Linked by Thom Holwerda on Thu 28th Dec 2006 22:24 UTC
Red Hat Red Hat plans to ship the next version of its premium Linux product on February 28, debuting major virtualization technology but missing an earlier deadline by about two months. Red Hat Enterprise Linux 5 had been scheduled to ship by the end of 2006. However, the company gave itself scheduling wiggle room in September, when Red Hat released the first RHEL 5 beta; a second beta arrived in November.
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RE[3]: screenshots of this beta
by g2devi on Fri 29th Dec 2006 15:46 UTC in reply to "RE[2]: screenshots of this beta"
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Couldn't agree more. I'm not sure who they tested on because:

1) The "Computer" menu doesn't mean anything to me. Why would I look for applications in the computer section? An "Applications" or "Programs" menu is more intuitive. Even the much maligned "Start" button is more obvious (just make sure you place the logout/shutdown button outside of this menu;-]).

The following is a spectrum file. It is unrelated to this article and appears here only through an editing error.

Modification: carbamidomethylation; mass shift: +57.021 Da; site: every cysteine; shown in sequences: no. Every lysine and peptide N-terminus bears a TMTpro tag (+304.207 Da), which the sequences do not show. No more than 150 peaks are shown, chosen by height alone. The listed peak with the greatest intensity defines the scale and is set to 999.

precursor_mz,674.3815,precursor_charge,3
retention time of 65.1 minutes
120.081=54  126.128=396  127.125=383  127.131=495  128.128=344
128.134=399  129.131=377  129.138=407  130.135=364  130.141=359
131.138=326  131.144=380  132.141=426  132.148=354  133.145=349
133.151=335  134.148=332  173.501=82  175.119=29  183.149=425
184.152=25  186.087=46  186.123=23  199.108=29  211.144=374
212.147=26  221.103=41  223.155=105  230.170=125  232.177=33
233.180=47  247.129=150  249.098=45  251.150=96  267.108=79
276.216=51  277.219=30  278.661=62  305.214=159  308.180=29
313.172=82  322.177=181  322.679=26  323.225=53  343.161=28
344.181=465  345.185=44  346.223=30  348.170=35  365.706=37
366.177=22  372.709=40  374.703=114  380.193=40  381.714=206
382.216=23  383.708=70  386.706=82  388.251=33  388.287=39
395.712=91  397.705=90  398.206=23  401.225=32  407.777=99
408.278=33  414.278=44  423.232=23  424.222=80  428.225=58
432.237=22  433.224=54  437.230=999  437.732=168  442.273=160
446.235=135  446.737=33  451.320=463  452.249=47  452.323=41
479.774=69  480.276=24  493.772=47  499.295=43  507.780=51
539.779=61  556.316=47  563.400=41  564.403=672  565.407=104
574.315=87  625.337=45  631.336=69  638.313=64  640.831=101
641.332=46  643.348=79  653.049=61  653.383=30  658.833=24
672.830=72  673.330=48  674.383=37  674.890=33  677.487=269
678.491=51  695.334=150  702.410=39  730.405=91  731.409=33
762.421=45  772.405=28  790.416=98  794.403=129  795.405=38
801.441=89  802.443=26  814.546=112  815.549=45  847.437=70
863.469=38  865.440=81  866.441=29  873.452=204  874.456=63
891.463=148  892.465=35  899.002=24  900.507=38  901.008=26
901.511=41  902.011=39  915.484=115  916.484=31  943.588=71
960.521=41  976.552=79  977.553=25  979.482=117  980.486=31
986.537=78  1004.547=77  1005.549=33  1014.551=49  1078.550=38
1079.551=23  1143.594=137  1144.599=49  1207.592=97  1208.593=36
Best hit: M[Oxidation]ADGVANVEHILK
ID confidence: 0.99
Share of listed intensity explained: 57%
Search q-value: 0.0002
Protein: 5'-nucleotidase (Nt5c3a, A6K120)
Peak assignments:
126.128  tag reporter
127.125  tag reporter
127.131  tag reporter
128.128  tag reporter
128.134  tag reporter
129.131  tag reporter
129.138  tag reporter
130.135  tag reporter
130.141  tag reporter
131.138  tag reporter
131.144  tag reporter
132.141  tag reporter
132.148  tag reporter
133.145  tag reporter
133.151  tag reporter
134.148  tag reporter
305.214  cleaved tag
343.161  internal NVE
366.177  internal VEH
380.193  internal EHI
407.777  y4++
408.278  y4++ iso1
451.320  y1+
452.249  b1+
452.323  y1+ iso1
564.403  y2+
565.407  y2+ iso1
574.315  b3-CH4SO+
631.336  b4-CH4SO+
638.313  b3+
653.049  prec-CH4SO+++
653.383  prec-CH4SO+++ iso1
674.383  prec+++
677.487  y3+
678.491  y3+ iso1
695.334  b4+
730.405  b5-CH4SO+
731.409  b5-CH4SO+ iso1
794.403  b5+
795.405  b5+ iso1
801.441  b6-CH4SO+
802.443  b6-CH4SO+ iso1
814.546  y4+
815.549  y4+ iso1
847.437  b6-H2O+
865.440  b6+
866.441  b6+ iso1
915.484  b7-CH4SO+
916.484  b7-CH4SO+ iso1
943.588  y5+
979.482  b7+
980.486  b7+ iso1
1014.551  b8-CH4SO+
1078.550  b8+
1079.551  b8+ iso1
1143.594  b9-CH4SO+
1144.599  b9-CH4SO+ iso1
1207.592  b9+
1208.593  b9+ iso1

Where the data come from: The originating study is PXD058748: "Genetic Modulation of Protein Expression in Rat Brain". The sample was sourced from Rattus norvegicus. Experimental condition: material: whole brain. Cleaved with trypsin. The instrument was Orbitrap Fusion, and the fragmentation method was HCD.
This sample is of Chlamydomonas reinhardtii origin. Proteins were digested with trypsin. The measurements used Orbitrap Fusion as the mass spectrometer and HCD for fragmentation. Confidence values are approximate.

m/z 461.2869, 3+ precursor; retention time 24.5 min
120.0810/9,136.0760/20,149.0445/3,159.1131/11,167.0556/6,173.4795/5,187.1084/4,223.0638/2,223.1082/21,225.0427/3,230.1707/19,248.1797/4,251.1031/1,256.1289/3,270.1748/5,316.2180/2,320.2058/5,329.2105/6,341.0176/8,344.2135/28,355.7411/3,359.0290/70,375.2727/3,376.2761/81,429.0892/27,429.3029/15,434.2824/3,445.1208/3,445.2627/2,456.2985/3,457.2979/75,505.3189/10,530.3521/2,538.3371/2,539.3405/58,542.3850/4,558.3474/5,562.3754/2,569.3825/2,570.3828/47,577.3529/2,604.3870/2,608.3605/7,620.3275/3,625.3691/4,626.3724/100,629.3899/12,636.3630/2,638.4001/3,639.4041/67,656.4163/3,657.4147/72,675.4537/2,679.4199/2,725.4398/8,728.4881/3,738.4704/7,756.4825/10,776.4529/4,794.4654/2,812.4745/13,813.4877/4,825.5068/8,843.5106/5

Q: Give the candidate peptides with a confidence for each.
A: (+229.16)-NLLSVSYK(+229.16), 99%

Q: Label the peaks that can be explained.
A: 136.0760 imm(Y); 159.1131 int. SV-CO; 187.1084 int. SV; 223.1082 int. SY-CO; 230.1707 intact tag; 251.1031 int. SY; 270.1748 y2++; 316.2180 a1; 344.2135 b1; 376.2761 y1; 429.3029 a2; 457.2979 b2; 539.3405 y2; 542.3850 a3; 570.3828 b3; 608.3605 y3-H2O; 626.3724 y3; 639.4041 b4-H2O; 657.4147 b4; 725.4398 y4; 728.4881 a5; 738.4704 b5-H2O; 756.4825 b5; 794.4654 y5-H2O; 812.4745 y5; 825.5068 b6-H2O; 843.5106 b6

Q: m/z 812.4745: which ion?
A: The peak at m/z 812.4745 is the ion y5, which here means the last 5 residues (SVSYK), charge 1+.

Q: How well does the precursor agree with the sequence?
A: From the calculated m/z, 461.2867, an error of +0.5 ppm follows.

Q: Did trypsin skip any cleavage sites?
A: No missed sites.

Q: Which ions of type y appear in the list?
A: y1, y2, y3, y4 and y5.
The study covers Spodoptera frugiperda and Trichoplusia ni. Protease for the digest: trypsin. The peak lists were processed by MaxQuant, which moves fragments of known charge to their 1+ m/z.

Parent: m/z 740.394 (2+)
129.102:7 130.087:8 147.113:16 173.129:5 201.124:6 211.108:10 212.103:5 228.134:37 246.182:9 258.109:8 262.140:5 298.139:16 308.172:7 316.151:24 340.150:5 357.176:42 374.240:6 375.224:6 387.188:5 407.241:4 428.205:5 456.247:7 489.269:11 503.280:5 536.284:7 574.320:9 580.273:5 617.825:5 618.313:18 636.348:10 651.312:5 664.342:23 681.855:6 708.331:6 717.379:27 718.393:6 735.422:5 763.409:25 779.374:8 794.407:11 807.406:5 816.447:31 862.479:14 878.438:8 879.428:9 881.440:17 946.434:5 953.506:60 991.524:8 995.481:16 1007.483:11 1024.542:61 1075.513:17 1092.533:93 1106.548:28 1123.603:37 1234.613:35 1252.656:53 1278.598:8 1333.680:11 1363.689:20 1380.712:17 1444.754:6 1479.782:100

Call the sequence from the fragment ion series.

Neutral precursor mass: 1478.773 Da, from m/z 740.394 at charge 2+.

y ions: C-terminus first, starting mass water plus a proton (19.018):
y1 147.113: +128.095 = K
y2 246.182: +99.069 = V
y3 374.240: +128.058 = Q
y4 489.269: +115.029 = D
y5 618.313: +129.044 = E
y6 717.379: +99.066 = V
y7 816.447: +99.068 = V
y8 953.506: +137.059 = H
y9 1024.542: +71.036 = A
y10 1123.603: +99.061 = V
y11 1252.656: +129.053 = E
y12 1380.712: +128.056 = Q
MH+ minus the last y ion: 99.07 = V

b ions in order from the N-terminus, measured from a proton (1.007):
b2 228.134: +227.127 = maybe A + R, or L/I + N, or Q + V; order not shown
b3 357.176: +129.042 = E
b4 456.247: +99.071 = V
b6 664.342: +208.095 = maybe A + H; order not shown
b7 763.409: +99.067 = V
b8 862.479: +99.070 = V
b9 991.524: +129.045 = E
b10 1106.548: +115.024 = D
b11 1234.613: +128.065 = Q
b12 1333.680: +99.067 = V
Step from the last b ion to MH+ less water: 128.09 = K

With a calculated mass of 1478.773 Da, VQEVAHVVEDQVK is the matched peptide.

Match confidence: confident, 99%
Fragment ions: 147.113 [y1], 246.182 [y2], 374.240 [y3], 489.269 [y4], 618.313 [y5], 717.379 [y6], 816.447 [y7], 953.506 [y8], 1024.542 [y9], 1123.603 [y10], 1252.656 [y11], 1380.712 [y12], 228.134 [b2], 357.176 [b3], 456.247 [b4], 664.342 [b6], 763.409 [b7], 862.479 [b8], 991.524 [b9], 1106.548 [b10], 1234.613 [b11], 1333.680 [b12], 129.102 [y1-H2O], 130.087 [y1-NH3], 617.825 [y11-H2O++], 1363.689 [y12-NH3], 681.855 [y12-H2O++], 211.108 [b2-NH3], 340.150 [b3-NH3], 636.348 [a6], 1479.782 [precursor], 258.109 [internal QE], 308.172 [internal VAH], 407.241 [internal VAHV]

2) It doesn't obey Fitt's Law. It's easy to get to the "Computer" menu, but once there, you have to hunt, in two dimensions for what you need to look for. Two dimensional mouse hunting is something frowned upon in the accessibility community.

3) Novell KDE's SLAB solves the "two dimensional hunting" issue a bit better:
But it still suffers from a number of problems (shared with the GNOME version in some form). For instance, if we're going to have tabs, why not just make them separate menu items (a la GNOME Applications/Places/System) to conform with Fitt's Law and expose the options. And it's not at all obvious how to add something to your favourite's list (I assume it's possible). If it's not possible and it's autogenerated, them the "Favourite's List" can confuse people since items will pop in to or out of that menu and move around in that menu as you use it. Anyone who has had to support windows users who turn on "Personalized menus" has heard the common complaint "It was there yesterday, I swear, but now it's gone." Anyone who has used it know you can't rely on "muscle memory" to quickly find items because they keep moving around.

This isn't to say that the GNOME menu couldn't do with some improvement. The (KDE) SLAB, does have some good ideas, and so does Gimmie ( ). But blindly following what Windows won't help GNOME (or KDE) become more usable or intuitive or easily learned.

Edited 2006-12-29 15:47

Reply Parent Score: 4